By Michael E. Miller
By Allie Conti
By Keegan Hamilton and Francisco Alvarado
By Jake Rossen
By Allie Conti
By Kyle Swenson
By Chris Joseph
By Michael E. Miller
That's proved a brilliant tactic, resonating with millions of Americans who seem to relish the idea of scientists' having second thoughts about Charles Darwin's historic insight. The thing is, it isn't true. Biological evolution is as strongly held, and experimentally and observationally supported, as ever. There is no retreat from evolution, despite what ID adherents desperately want school boards around the country to believe.
But strangely, scientists themselves appear to have little taste for fighting back. Instead, for the past couple of decades, high-profile biologists and other scientists have gone out of their way to assure the public that their studies are no threat to God or religion. It has become fashionable for scientists to proclaim that they are churchgoing Christians or Jews, and Time and Newsweek can't seem to put out enough "Science finds God" special issues. Well-known figures like Stephen Jay Gould (Rock of Ages) and Kenneth Miller (Finding Darwin's God) have assured the public that science and religion describe different spheres and that there is nothing wrong with believing two seemingly contradictory ideas: that God created the planet and its species as the Bible says and that natural selection, over billions of years, produced the amazing variety of life on Earth.
Some scientists, however, can't reconcile the two. For the past 20 years, a small cadre has been working on explaining religion as a product of evolution itself. These anthropologists and psychologists wonder if the nearly universal human tendency to believe in gods is a kind of programming that resulted from natural selection. Until recently, the field had an unwritten rule: Focus your work on the beliefs and spirits of little-known "primitive" societies in far-off lands.
But hands off Jehovah.
"It is worthy of serious scientific investigation," Bjorklund says. "It's something that serious behavior scientists should consider. Religion is not just for anthropologists anymore."
A tall, ruddy man with a square jaw, the professor is from a small-town Massachusetts family with Swedish roots. He says he didn't foresee a Florida future in which he'd take God to the mat.
As he stands at the front of a morning class at FAU, fiddling with a malfunctioning projector, he appears for all the world to be an unremarkable, kindly college professor. With a self-deprecating laugh, he says that his career is an accident.
At FAU since 1976, much of Bjorklund's work has examined the way children learn and remember. Through the 1980s, Bjorklund says he was a mainstream developmental psychologist, making "narrow and arcane" advances in a large field. His interests were wide-ranging he studied the emergence of homosexuality in children as well as the best methods of disciplining unruly kids. His most influential work showed that what children know influences how they remember.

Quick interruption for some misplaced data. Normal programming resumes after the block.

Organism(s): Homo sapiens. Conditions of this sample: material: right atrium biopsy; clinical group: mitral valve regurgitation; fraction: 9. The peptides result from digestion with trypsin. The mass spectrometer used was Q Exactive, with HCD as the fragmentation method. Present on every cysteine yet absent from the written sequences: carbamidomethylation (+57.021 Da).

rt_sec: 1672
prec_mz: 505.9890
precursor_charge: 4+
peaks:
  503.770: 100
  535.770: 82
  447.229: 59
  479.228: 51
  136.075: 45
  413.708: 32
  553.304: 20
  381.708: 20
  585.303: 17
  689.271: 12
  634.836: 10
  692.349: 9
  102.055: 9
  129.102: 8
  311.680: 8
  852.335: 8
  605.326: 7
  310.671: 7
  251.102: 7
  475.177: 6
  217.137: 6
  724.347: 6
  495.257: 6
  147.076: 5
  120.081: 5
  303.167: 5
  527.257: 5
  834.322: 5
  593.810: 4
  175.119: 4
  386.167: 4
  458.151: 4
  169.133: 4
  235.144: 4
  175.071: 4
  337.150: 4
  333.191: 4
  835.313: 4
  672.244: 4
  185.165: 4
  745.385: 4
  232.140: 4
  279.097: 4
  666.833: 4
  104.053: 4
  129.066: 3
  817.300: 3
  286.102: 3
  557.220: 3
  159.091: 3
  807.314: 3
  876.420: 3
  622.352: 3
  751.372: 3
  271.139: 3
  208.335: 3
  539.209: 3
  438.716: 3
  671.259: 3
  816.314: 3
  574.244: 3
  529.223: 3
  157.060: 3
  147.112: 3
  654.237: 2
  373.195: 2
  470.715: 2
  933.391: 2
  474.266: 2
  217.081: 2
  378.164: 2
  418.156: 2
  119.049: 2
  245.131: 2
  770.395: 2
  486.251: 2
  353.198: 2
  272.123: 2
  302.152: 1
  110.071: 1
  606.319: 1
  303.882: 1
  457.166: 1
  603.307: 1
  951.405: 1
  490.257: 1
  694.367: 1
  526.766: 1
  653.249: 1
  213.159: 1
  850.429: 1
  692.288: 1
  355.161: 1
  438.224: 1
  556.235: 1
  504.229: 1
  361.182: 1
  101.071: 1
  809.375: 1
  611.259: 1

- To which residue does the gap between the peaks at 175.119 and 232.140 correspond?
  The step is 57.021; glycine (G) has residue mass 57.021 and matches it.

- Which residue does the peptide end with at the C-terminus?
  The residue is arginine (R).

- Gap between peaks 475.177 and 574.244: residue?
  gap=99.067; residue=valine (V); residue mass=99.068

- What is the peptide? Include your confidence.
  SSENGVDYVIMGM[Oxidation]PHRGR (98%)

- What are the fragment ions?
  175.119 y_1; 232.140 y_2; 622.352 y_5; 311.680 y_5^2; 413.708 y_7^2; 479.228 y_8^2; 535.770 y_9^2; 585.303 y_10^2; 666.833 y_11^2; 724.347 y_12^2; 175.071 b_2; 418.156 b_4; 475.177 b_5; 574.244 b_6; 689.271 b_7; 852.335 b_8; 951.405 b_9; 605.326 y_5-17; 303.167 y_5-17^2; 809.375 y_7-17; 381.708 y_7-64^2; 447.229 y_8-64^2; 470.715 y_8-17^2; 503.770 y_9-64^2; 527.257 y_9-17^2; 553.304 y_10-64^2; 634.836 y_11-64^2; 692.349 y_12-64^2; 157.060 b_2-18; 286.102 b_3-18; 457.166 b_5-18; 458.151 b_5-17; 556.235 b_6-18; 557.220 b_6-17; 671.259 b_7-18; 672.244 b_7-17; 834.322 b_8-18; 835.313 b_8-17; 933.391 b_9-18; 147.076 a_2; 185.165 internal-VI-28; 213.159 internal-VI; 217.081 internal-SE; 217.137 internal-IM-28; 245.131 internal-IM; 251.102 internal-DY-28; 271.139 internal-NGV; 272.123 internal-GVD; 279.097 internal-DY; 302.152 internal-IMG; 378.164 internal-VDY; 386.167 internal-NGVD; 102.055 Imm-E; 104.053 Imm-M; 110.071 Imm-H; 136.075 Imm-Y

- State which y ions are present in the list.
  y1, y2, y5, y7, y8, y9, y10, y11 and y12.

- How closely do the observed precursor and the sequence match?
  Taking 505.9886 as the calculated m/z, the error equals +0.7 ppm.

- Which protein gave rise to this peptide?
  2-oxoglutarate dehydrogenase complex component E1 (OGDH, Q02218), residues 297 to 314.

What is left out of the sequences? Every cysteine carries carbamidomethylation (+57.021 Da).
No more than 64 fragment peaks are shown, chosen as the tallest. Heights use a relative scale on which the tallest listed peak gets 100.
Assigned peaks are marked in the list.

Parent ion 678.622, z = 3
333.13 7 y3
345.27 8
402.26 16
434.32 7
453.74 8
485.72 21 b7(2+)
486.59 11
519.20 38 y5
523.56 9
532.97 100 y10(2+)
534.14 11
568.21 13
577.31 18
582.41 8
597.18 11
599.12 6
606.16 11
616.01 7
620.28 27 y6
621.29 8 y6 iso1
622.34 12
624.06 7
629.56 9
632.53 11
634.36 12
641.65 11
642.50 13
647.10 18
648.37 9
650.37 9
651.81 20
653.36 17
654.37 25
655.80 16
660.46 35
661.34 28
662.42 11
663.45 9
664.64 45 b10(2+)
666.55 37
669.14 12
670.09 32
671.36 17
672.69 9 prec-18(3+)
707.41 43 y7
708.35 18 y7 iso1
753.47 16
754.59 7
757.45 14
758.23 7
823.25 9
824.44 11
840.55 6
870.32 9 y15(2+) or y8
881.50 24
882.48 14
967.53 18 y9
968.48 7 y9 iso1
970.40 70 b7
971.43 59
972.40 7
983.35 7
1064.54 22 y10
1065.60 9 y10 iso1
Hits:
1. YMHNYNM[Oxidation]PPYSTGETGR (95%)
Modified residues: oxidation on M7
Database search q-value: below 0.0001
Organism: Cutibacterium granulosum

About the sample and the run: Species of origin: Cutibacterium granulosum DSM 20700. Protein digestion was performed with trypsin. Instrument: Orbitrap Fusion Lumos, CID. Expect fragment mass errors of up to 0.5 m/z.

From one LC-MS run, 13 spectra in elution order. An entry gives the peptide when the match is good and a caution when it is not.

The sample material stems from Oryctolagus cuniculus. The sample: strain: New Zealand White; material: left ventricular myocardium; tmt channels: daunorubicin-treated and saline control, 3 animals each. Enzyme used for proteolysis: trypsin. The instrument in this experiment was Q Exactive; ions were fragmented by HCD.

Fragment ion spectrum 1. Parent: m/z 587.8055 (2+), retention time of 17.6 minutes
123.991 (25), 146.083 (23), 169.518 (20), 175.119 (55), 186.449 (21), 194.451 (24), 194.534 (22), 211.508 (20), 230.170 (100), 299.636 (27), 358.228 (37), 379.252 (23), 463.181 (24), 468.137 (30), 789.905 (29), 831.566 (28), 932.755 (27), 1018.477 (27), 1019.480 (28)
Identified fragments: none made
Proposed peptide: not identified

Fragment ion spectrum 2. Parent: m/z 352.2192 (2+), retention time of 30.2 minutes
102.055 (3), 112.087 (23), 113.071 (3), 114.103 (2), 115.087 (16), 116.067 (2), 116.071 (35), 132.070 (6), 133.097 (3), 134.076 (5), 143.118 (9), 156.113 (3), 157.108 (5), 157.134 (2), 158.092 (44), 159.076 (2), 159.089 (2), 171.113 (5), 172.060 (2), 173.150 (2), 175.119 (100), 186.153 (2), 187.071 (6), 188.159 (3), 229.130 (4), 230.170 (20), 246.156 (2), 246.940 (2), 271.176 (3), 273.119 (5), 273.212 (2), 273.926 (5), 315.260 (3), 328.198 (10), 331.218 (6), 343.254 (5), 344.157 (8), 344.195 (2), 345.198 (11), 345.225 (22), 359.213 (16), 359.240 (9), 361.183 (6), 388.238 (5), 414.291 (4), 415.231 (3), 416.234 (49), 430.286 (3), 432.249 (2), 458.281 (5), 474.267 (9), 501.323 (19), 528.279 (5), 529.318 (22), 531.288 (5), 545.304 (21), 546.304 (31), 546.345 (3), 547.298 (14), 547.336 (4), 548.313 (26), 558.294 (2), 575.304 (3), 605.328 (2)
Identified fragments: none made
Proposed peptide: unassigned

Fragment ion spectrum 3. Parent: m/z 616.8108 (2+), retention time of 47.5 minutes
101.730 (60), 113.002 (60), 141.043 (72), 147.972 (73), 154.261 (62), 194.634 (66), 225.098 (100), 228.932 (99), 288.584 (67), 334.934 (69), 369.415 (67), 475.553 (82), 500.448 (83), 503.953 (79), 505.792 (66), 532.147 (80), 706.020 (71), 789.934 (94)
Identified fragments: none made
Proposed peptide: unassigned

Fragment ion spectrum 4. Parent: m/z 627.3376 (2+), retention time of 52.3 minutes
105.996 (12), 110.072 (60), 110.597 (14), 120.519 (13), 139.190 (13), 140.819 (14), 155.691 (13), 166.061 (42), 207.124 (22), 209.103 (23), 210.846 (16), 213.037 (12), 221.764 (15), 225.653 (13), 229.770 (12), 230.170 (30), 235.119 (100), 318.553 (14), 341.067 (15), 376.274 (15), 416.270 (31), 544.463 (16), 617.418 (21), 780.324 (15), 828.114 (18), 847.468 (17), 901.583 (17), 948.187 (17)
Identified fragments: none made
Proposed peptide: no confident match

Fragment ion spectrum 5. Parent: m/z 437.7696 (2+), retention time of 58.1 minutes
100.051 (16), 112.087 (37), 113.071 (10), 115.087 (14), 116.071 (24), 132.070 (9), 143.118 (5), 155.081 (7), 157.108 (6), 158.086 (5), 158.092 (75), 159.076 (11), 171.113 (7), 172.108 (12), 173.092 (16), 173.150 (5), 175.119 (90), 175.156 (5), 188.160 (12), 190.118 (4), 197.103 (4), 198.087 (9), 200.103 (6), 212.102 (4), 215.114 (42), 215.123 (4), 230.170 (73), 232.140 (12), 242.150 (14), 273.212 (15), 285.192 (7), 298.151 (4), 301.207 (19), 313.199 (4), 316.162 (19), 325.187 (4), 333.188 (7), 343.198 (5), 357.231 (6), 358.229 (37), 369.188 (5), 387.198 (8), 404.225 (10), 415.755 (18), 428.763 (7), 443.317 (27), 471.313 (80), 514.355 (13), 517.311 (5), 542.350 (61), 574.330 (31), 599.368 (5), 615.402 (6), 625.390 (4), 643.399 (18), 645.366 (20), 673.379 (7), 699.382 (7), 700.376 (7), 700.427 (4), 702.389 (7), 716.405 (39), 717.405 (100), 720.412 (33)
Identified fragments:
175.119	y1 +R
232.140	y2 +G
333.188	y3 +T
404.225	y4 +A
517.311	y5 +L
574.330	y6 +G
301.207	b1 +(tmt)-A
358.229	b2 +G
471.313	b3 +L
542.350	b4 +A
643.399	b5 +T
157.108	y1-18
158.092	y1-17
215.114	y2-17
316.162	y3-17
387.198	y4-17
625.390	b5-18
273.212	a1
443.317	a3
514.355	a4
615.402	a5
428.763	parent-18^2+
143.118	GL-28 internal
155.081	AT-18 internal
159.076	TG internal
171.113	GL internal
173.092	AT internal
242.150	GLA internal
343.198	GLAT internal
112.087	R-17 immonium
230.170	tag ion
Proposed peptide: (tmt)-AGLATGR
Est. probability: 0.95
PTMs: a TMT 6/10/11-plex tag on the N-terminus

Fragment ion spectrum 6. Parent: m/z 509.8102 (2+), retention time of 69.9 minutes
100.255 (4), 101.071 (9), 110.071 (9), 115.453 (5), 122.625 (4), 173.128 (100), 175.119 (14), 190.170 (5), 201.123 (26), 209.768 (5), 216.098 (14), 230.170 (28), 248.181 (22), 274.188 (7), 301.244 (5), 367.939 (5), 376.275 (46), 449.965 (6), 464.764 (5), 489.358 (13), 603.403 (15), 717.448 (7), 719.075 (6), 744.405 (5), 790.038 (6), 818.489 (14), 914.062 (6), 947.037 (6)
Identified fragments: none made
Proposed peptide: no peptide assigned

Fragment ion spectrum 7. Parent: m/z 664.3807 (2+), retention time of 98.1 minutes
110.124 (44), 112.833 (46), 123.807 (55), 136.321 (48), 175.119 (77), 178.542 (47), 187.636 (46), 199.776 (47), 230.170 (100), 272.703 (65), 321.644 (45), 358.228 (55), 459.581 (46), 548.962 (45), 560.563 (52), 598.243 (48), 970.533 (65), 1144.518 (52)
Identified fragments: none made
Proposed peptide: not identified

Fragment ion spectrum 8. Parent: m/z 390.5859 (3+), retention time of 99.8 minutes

But increasingly, he says, he found himself drawn to a new discipline: evolutionary psychology. The newish field has suffered from comparisons to its earlier, controversial incarnation as sociobiology, a 1970s phenomenon tarnished by its tendency to justify, for example, gender inequalities in the workplace as natural byproducts of evolution. But the field is gaining adherents and a pop culture sheen in part for its newer reliance on experimentation. Resurrected by a University of California at Santa Barbara husband-wife professor duo in the early 1990s, the field attempts to show that human behaviors, just like bones, organs, and blood vessels, could be seen as evolutionary adaptations.
Bjorklund realized that the way the field described the evolution of the human mind seemed similar to his own ideas about how a child's mind works. "I saw this and thought they could be talking about development," he says.
He began to wonder if childhood itself could be seen as an adaptive trait that there was some evolutionary advantage to the long maturation period of human beings. Some of his experiments showed that immature behavior may be adaptively beneficial such as, for example, when an immature child overestimates his ability to solve a problem, making him more likely to tackle it optimistically and with a higher rate of success. Bjorklund co-wrote a paper suggesting as much in 1992. "I was sort of challenging the conventional wisdom that immaturity is something one must get over," he says.
But the science world is skeptical. His books have received a lukewarm welcome, and Bjorklund admits that he's somewhat discouraged. "When I first got into this, I thought you could meld [the two disciplines] together," he says. "I was wrong."
Still, he hopes for a synthesis, and a new book on his ideas about childhood as an evolutionary adaptation, Youth Is Not Wasted on the Young, will soon be released. He hopes it will become his legacy.
Fifty-six years old and at the peak of his career, Bjorklund is hardly a scientific radical, making him the perfect counterbalance to Bering, a young hothead who is determined to shake Western society to its core.
When Bjorklund first met Bering, the younger man was a wide-eyed college student in love with chimpanzees. The son of a transient glue salesman, Bering was a religious and shy child afraid of ghosts, specifically the ghost of the prophet Elijah that is said to enter the house on Passover. The discovery at 15 that he was an insulin-dependent diabetic convinced Bering that he would die young, adding a sense of urgency to his curiosity about the supernatural.